NEW YORK, April 1 (Reuters) - General Electric would commit to financing a new natural gas plant in Puerto Rico under a debt restructuring plan proposed by creditors of the island’s struggling power utility, according to plan documents obtained by Reuters.
The plan, which also includes creation of more than 3,400 new jobs, comes during ongoing negotiations between the Puerto Rico Electric Power Authority (PREPA) and its creditors to restructure the utility’s $9 billion in debt.
Reuters reported on Saturday that an ad hoc group of PREPA creditors, including OppenheimerFunds and Franklin Templeton, offered $2 billion to finance a turnaround at PREPA, $1.2 billion of which would fund a new natural gas facility.
While it remains to be seen if PREPA will accept the proposal, new financing could stave off a messy default that would reverberate around the U.S. municipal bond market, and allow the utility to modernize its business, a key element in fixing Puerto Rico’s ailing economy.
Early on Wednesday, an overview of the creditors’ plan, which has not been released publicly but was obtained by Reuters, showed that the proposed natural gas facility in Aguirre, near Puerto Rico’s southern coast, would be financed and operated by GE, which would sell the power to PREPA under a purchase agreement similar to the one PREPA currently has with EcoElectrica.
A spokeswoman for GE did not respond to requests for comment on the financing of the Puerto Rico plant.
The plan also projects creating 3,445 new jobs, including 2,300 from the construction of 25 new solar power facilities. It projects charging consumers a rate of 21.7 cents per kilowatt hour, or 22 percent less than the highest rate charged in 2014.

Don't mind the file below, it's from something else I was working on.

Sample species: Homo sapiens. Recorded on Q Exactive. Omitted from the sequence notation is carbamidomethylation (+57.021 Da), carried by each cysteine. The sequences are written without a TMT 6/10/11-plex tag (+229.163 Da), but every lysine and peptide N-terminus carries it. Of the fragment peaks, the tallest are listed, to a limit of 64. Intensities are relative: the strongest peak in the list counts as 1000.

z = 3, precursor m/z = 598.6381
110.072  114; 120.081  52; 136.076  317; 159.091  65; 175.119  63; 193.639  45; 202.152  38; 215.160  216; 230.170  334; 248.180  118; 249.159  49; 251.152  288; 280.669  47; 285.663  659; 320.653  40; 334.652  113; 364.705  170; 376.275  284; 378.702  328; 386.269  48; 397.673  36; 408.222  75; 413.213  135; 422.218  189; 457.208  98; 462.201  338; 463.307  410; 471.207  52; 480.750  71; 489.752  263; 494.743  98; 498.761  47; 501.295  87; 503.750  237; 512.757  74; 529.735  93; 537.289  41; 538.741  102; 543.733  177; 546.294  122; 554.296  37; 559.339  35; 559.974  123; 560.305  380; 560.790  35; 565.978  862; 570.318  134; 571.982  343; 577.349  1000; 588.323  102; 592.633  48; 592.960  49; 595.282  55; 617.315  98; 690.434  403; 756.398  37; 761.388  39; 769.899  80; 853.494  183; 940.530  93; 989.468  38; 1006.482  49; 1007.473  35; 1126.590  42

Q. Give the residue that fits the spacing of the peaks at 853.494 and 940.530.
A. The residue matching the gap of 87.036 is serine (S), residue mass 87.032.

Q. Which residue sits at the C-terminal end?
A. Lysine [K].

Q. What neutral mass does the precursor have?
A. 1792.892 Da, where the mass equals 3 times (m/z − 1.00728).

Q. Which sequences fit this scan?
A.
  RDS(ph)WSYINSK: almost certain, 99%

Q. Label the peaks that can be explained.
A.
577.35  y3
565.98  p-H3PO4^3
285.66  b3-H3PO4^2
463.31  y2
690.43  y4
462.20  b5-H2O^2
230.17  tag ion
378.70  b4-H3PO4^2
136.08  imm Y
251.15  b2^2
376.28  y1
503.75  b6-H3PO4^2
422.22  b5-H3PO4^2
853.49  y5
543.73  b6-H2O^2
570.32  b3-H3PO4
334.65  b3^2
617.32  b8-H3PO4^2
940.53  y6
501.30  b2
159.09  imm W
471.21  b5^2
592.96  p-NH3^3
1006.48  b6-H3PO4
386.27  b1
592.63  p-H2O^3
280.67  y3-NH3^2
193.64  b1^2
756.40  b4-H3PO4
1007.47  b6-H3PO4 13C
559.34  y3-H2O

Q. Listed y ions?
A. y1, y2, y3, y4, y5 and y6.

It is unclear how much momentum the proposal has, and its feasibility may be challenged.
Two people close to the matter told Reuters last week that PREPA is lukewarm to the offer.
Stephen Spencer, a financial adviser to the creditors who proposed the plan, in a statement called the plan “a big step toward restoring market confidence in the overall island economy”.
PREPA has been in restructuring talks for months as the slide in oil prices has emboldened creditors to resist taking haircuts on their debt.
Puerto Rico has lobbied the U.S. Congress to allow PREPA and other struggling utilities to file for bankruptcy, which would make it easier to impair creditors.
Restructuring PREPA would go some way toward resolving a major uncertainty for investors at a time when the U.S. commonwealth is seeking to raise around $3 billion to stabilize its finances. (Editing by Muralikumar Anantharaman)